• Skiddywinks says:

      If the idea of Thief crossed with BioShock interests you, you should love it.

  3. karthink says:

    Eh, I can bear all the hand-holding and focus mechanics. Where this game lost me is with the promos appearing to place Garrett on a ‘your-city-needs-you’ reluctant-superhero narrative arc, complete with secret watchtower lair. It feels like we’re losing one of games’ most unique protagonists.

    But then I’ve been playing Thief: Deadly Shadows and that game already involved Garrett in Keeper prophesies. {shrug}

    • Kaeoschassis says:

      He’s always been wrapped up in the prophecies, and he’s always been reluctant about it. Deadly Shadows (which I adore, as a game in its own right) definitely painted him in more of a classic protagonist light, it’s true, and yet he still never ‘felt’ like the ‘reluctant hero’. I can’t place how they made it work, just that, for me, it did. Even in Deadly Shadows you were still, first and foremost, a thief.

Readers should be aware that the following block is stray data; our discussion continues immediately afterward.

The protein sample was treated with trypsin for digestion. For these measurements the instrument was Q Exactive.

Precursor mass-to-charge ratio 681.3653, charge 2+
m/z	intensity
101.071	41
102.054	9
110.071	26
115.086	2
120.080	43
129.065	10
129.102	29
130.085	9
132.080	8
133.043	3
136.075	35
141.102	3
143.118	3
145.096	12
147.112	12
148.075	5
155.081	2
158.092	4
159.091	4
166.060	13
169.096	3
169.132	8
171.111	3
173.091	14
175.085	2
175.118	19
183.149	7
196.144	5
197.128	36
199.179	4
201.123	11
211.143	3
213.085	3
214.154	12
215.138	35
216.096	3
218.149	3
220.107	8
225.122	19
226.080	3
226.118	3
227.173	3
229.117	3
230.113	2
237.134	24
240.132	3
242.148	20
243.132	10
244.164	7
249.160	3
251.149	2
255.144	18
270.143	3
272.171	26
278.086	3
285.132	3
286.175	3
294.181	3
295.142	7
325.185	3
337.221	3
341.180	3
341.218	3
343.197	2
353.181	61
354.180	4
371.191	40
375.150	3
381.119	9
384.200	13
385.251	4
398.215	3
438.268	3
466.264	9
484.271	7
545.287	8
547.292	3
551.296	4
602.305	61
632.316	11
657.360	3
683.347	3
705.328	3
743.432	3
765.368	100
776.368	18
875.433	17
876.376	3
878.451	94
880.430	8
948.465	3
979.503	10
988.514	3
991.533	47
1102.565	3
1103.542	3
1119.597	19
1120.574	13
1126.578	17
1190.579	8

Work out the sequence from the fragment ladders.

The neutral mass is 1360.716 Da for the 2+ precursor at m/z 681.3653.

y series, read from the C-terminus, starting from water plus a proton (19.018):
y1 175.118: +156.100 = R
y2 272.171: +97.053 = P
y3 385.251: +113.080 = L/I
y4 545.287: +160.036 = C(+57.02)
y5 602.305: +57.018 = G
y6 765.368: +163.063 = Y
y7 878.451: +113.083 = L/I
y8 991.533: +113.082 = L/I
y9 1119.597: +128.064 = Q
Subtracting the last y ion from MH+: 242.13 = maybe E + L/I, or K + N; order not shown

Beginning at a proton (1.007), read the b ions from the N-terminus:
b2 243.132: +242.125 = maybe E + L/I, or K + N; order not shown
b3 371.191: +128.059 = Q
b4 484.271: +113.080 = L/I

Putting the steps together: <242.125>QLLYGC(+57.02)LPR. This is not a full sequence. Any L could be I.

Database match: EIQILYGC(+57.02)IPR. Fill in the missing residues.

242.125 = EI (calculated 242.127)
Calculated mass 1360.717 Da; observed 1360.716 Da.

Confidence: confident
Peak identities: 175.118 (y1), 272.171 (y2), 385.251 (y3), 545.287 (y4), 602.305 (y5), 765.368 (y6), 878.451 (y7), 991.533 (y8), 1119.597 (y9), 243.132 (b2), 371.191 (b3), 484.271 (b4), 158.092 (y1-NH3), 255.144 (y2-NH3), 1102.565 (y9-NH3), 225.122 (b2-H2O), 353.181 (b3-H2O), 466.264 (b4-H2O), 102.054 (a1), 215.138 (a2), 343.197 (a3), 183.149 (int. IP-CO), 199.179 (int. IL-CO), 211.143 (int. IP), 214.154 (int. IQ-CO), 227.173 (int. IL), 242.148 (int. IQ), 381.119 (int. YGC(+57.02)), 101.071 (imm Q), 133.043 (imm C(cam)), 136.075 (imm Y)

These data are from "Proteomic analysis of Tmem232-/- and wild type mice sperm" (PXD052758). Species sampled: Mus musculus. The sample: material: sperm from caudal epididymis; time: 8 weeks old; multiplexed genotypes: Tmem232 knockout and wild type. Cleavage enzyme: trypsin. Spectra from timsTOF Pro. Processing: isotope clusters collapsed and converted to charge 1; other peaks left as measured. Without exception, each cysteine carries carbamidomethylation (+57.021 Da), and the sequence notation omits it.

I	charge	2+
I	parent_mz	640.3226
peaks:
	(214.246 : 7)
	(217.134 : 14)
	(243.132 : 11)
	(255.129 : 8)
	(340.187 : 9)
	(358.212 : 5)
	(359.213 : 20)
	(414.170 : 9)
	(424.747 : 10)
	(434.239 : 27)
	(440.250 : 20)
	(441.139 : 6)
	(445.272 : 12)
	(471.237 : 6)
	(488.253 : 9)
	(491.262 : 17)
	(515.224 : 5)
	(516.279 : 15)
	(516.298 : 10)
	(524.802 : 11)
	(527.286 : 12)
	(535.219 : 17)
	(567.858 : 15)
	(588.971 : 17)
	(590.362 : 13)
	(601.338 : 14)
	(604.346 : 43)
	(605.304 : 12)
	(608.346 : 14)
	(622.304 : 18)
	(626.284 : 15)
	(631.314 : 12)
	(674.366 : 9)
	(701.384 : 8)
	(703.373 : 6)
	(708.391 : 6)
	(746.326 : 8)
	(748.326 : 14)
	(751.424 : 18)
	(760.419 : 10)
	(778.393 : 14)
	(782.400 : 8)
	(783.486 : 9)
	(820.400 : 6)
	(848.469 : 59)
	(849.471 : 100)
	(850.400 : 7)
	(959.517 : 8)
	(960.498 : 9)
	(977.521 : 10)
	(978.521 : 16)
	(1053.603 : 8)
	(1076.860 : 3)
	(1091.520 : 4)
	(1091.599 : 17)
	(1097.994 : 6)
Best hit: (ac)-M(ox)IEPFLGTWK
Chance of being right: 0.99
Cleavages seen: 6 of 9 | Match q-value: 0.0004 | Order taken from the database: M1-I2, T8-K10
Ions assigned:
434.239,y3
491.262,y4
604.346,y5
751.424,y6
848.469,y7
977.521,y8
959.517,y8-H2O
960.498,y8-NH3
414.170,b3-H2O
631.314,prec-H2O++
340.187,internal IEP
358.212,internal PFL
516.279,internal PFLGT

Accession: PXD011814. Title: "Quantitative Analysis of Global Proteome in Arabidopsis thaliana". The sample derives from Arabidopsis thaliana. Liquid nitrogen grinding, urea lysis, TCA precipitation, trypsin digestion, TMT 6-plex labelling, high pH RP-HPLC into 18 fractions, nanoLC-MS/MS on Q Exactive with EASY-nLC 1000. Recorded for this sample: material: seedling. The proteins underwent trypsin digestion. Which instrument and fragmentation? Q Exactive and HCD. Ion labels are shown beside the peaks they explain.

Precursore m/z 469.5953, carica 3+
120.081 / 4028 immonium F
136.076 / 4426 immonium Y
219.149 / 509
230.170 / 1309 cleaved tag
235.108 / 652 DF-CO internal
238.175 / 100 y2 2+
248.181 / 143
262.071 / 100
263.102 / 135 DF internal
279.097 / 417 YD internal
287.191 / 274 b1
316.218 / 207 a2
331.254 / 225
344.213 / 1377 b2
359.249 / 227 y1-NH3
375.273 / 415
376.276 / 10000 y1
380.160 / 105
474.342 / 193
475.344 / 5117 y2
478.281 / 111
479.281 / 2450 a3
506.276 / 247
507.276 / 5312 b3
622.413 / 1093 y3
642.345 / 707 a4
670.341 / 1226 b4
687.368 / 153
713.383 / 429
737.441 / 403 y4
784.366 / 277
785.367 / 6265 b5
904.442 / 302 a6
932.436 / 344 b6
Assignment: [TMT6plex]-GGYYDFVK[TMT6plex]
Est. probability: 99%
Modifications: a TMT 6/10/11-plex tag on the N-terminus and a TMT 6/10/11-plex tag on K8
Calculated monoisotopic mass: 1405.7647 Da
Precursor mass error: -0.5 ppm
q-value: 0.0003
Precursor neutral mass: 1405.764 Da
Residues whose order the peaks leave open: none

The plot and its eventual ending have plenty to discuss on that topic but I want to avoid spoilers so I’m just acknowledging it and moving on.

      I will probably play the new Thief. I strongly suspect I will enjoy it. But I have to agree that the light they’re portraying the new character (and he is, let’s be honest) in is not nearly as appealing to me.

      • Emeraude says:

        Quality of the writing and delivery really helped sell it with the original games. Something lacking so far from what little we’ve seen of the reboot.

  4. Niko says:

    Tactile? So will the game come with haptic interface?

    • VelvetFistIronGlove says:

      Truly tactile and visceral… it will come with a haptic feedback controller that actually punches you in the gut.

  5. dolgion1 says:

    Please Thief, be good. How I wish for this game to prove all my worries unnecessary. We all can be skeptical and hate on the ideas presented thus far. I’ve done it too. But at the end of the day, the best possible outcome is if Eidos proves us wrong and that Thief is a great game that brings the core gameplay and values of the original into the modern age. I was happy with Human Revolution, even though prior to release I thought it looked like an irritatingly try-hard Blade Runner wannabe. Turned out that it had some of the best world-building seen in games in recent years.

  6. TheTingler says:

    The reason I’m holding faith with Thief is that literally everything being naysayed about it right now is the same stuff that people did to Deus Ex: Human Revolution. Personally I think if the AI is sorted it looks fine to me.